COUTTS: The reports that you were talking about that aren't up to scratch, is that by individual recipient nations and is it that old age question of them not understanding the bureaucracy required to get the ongoing funding?
RODGERS: Yeah I think having agreement on Global Fund resources over the past nearly ten years we are reasonably aware of the complexity of pulling together global funding for us. So it's not the misunderstanding of the process, it is really down to the lack of capacity at the regional country level at the sub-recipient level.
COUTTS: But Dr Rodgers I have to say here this has always been the case, given the importance of STIs, HIV, tuberculosis and malaria that we're talking about, it's been ongoing for such a long time so why hasn't that been overcome?
RODGERS: Well simply many of the countries don't have the capacity and the resources. I mean if you really want to get down to details you'd have countries like Tuvalu that probably have two people managing the whole HIV AIDS program for government, for NGOs recording multiple funding coming through, and there's only a limited number of people and hours to do those reports. So I think the whole issue is to do with SPC working with countries to ensure they strengthen the capacity of the countries to not only implement the programs funded by Global Fund, but also to be able to report against their expenditures. And this is where the problem is because the Global Fund reporting is quite detailed in terms of outputs achieved and it takes a lot more time just to make sure that we are reporting against implementation. But importantly what they're after is reporting against outcomes and impacts, so it is sometimes more difficult to ascertain on shorter term reporting as opposed to long term programs. So a capacity issue is I think the critical one for the Pacific Island countries and territories, there's usually not enough capacity to report, and that's the thing that we've been struggling with. And at the regional level our role is to pull together all the reports we get from 11 different countries into one consolidated report to the region to the Global Fund. Now a key challenge for us if those reports don't come on time and or are incomplete it just takes longer to complete them and therefore the payment of Global Fund doesn't come on time. And it does create challenges at both the principle recipient level as well as the sub-recipient level in countries.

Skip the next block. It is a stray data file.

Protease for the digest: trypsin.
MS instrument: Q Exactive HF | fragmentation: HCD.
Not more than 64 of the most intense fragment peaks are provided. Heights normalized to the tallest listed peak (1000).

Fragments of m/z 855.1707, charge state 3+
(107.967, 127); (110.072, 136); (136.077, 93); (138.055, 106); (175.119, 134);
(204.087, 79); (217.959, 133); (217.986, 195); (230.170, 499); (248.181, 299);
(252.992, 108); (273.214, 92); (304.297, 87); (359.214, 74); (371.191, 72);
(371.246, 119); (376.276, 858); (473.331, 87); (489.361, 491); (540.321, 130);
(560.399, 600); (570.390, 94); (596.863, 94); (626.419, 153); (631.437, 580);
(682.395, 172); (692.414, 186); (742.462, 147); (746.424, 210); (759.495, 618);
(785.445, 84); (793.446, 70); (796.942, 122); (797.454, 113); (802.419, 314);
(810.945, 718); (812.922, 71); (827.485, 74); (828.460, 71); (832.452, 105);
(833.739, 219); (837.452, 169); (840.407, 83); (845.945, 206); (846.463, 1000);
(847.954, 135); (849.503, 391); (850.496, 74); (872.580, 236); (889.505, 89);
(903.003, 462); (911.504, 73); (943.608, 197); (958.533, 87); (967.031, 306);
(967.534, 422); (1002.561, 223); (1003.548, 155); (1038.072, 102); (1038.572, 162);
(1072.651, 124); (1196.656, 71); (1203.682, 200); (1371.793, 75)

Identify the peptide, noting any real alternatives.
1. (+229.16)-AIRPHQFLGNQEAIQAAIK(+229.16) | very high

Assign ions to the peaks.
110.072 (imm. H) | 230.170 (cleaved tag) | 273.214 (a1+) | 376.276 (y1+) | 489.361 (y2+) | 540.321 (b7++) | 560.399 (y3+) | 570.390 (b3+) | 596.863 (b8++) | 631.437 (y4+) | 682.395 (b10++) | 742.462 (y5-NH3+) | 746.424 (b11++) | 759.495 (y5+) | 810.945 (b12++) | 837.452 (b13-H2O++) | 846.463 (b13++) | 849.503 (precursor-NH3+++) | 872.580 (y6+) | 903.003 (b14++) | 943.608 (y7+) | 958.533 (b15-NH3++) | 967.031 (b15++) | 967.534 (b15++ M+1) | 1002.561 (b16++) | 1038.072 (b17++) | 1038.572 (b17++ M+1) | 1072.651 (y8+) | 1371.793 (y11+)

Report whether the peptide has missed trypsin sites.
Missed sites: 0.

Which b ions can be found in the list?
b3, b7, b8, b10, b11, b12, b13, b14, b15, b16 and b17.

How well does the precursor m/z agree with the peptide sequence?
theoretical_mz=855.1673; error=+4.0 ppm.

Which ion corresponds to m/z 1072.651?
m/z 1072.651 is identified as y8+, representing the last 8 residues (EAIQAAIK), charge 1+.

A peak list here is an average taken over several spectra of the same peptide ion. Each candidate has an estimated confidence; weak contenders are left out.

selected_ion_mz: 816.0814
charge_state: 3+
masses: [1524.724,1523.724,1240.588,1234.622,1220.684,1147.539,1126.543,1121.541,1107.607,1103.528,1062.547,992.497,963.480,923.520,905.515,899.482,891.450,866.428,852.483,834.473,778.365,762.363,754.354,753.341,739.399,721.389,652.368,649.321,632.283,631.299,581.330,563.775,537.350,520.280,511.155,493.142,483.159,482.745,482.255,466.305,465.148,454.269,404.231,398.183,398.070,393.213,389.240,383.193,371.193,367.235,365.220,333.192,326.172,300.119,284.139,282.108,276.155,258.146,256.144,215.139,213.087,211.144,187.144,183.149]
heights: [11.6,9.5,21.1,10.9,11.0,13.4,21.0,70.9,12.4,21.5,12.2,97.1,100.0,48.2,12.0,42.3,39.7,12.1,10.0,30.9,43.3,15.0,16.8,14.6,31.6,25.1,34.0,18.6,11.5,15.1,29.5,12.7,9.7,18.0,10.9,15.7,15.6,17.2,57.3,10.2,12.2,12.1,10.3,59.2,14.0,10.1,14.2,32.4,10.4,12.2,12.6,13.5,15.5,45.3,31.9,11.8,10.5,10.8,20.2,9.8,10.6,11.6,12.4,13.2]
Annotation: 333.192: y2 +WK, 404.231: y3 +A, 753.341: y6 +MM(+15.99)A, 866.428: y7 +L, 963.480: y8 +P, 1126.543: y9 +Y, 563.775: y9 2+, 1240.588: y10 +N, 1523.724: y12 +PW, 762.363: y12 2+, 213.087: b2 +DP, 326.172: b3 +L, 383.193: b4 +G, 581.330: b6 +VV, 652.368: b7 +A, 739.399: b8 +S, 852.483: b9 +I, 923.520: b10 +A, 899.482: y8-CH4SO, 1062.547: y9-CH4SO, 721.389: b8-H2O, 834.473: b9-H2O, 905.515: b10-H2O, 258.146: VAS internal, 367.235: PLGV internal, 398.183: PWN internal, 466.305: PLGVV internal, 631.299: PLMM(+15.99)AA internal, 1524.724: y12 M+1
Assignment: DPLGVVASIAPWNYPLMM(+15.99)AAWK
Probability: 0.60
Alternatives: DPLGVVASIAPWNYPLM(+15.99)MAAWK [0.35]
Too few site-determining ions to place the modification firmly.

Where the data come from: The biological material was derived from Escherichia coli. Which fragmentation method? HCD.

COUTTS: Are you confident that the treatment and the work being done to fight AIDS, tuberculosis and malaria won't be impeded because of this?
RODGERS: Yeah it's something that we are working with countries, and at the end of the day each country really has to establish its own national capacity. And TB is a critical one because in the Pacific we have the potential to eradicate TB. Global Fund is a major funder for TB, it's not very attractive for other donors but that's where I think our attention should be is to make sure that our work on TB gets it under control and then slowly towards eradication. Malaria is slightly easier because it's really only two countries; Solomon Islands and Vanuatu that comes under the regional program, Papua New Guinea has its own. And both these countries are working to establish their own capacities and over time to handover the total management of the grants of these two programs for these countries. STIs and HIV affects all the countries, and I think what we're trying to do is to ensure that we integrate the Global Fund finance activities into their national programs and focus more on building up capacity at national level. So in answer to your question we don't think it will be impeded, I think the processes that we're now trying to put in place to enhance country capacity and sustain it over the long term will actually in the end come up to be the key cornerstone of the fighting against these diseases in the other countries.